British Columbia·Point of View

Families face tough decisions as return to school risks bursting social bubbles

Does sending kids back to class mean our hard-won time with grandparents and a small circle of friends will come to an end? And for the families that can choose online classes, how will their circle of friends — some of whom may have kids that do attend class — be affected?

There's no right answer when it comes to in-school or at-home learning and consequences either may have

In-class learning will mean more contact among kids — and some are worried how that will change things for their families. (Ben Nelms/CBC)

This story is part of Amy Bell's Parental Guidance column, which airs on CBC Radio One's The Early Edition.


There has been so much anxiety, frustration and confusion surrounding the question of whether or not to send kids back to school this past week. I feel like an exam in advanced algebra would have been easier. 

On the one hand, I feel my kids desperately need to be with their peers and experience more than their frazzled parents in their daily lives. But, frazzle or not, at least I can control what my children are exposed to when they are safely inside my house.

One big issue has been the thought of suddenly thrusting them into a setting where they are interacting with more people in a single day than they've seen in the past seven months in total. Does this mean our hard-won time with grandparents and a small circle of personal friends will come to an end?

And for the families that can choose to have their children attend online classes, how will their circle of friends — some of whom may have kids that do attend class — be affected?

'A real fear of this virus'

If nothing else, COVID-19 has shown us just how big of an impact everyone has on the greater community.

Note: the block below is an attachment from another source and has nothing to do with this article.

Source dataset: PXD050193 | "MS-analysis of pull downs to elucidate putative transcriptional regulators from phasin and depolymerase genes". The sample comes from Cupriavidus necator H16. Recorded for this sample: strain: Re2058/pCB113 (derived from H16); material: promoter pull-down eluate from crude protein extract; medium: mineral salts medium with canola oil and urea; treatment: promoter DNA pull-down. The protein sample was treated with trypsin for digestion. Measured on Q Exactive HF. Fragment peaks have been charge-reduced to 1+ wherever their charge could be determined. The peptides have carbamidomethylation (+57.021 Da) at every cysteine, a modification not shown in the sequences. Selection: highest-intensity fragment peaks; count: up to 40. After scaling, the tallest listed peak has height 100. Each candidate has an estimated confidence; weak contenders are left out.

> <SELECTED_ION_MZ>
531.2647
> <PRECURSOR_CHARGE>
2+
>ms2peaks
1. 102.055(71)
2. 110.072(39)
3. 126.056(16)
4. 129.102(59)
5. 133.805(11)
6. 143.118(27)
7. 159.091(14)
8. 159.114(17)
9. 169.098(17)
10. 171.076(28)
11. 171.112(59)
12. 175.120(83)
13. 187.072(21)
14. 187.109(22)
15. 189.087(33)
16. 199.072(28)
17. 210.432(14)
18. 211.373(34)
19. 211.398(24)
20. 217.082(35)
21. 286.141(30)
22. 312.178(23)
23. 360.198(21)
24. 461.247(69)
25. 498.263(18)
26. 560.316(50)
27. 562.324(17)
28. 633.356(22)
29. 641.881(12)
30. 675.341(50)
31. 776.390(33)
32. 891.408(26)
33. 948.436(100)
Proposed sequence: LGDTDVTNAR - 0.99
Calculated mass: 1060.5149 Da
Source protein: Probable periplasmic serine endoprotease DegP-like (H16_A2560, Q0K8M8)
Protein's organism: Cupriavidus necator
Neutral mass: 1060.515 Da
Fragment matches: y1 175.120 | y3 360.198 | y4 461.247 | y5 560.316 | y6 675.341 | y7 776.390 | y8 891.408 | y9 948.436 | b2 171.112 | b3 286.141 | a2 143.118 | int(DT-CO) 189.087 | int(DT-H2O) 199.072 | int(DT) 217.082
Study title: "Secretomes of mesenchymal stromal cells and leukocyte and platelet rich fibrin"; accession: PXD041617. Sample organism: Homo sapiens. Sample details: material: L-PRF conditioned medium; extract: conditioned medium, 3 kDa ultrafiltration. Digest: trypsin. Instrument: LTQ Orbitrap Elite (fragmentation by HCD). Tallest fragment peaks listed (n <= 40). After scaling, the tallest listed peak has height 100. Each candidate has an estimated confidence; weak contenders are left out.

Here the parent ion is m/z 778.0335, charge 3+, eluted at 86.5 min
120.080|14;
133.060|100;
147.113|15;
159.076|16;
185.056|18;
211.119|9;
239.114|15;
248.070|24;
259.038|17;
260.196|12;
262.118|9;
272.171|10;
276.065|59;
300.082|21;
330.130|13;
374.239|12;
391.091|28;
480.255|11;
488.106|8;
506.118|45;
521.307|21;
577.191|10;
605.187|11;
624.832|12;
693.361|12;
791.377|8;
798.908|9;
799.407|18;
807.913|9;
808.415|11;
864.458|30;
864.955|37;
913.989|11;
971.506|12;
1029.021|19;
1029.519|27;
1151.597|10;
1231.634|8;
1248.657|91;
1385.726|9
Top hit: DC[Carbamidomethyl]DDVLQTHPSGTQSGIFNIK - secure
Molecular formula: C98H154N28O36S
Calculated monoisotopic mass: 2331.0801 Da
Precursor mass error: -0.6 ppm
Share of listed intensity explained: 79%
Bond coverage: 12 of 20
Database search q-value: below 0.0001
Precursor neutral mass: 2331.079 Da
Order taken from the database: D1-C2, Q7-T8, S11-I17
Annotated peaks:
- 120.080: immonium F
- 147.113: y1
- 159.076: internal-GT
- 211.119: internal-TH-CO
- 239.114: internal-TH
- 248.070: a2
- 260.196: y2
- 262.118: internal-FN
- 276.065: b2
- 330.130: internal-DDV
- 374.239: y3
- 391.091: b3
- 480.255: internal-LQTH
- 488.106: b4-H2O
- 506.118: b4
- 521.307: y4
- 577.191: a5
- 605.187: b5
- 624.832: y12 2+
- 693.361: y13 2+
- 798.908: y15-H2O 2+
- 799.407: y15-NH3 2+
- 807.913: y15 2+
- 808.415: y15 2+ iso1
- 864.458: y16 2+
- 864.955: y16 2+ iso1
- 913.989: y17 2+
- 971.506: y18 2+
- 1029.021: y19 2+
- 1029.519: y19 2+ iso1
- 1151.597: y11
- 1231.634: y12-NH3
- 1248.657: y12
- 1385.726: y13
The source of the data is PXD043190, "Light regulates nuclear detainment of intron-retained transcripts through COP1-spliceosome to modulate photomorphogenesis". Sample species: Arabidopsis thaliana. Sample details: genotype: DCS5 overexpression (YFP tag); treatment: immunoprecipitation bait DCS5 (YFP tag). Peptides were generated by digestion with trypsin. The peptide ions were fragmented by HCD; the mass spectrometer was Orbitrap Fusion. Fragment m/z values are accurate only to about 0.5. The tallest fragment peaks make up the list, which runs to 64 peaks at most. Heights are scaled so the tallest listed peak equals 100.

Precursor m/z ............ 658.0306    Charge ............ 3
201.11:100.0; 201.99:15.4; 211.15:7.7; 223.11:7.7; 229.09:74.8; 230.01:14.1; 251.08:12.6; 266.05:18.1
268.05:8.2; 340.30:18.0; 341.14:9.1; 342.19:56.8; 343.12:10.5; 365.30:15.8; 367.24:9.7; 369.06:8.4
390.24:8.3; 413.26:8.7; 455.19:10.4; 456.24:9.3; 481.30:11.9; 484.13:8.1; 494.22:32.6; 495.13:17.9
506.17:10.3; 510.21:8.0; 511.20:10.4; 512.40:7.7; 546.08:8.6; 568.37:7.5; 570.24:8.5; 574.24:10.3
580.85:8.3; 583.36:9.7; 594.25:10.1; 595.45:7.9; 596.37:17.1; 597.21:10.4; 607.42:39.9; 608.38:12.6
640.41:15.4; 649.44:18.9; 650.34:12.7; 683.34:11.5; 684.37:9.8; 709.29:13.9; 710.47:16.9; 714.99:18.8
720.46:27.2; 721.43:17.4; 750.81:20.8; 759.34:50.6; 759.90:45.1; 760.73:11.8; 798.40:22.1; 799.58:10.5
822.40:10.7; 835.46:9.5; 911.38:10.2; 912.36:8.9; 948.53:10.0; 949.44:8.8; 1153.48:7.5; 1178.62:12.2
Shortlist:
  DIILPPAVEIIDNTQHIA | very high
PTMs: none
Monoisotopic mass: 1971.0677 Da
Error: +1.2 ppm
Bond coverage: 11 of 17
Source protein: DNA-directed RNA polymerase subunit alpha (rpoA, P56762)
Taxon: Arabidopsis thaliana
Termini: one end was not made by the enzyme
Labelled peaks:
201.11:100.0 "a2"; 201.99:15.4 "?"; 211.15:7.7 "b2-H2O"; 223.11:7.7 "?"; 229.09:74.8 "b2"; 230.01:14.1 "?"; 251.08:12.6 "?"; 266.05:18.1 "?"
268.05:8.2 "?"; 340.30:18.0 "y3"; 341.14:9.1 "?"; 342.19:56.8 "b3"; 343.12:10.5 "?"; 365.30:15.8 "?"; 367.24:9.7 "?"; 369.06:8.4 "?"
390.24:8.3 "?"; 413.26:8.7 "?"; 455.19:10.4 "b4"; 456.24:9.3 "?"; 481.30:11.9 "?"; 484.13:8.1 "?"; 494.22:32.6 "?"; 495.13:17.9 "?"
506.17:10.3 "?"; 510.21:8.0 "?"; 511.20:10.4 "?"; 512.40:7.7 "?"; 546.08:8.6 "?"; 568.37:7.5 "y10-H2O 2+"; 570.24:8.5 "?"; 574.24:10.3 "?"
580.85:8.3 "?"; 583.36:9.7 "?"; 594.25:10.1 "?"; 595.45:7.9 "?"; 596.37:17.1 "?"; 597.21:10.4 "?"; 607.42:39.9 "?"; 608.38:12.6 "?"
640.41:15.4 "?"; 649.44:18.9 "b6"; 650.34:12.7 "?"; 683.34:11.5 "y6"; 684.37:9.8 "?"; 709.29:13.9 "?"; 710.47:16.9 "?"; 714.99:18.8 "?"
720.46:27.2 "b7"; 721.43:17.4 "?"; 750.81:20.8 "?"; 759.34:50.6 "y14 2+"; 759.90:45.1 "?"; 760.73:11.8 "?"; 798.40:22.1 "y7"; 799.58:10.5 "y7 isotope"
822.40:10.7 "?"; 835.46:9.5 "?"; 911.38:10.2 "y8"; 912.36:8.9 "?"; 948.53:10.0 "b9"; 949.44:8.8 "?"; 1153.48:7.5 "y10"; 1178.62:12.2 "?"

Shaun Schmidt and Sherri Adams Schmidt have decided to keep their two daughters out of class. Previously, they'd spent years sailing around the world, so the girls are both used to online learning.

But since they left the water and returned to the Lower Mainland, both kids have formed a close bond with another pair of sisters. And since those girls are going back to school, the hard choice to limit exposure has been made. 

"When [their friends] go back to school ... our visits will now be outside and separated," Schmidt says. "We'll go to that because their bubble will get significantly larger."

But Schmidt and Adams Schmidt are both aware of the impact this will have on their two daughters. It's a source of anxiety on top of their COVID concerns. 

"I want them to see people, I want them to socialize," says Adams Schmidt. "But the fear ... and I think sometimes I'm paranoid, but it is a real fear of this virus."

We've also seen a lot of split families struggle since the start of the pandemic. 

With custody arrangements having to change and co-parents dealing with conflicting levels of comfort and exposure, it can make an already challenging dynamic even more difficult. 

Cynthia Farnsworth's two teens have made the choice to go back to school, but that means time with their dad — who needs to keep his bubble extremely small due to health concerns — could change.

"If it does start to feel kind of sketchy, if there are cases in the classroom ... then I think he probably will shut it down and say 'you're not coming over for now,'" Farnsworth says. 

'There are many risks out there in the world'

Kids going back in class, even with reduced attendance and cohorts established at schools, will suddenly be in contact with many people, and at risk to whatever those people may have unknowingly come into contact with. 

Sonja Latifpour, a child psychotherapist, says parents can help kids realize that while there are risks, that's frequently part of life and can be managed. 

"There are many risks out there in the world, and we have always managed to deal with it," says Latifpour.

For many families, these past few months of being able to see more loved ones have been a welcome relief from the early isolation and fear of the pandemic. The ripple effect that back-to-school will have on some relationships, as well as our mental health, is something we can only guess at right now.

There's no right answer when it comes to in-school or at-home learning — there are benefits and risks for every possible scenario. It depends on what feels best for each family. 

The new school year will require an enormous amount of trust — in our schools, in our kids and in other families — to make it a success. Hopefully, while it might burst our bubbles, it won't break our spirits. 

About the Author

Amy Bell is a digital contributor to CBC. She can be heard weekdays on The Early Edition as the traffic and weather reporter and parenting columnist.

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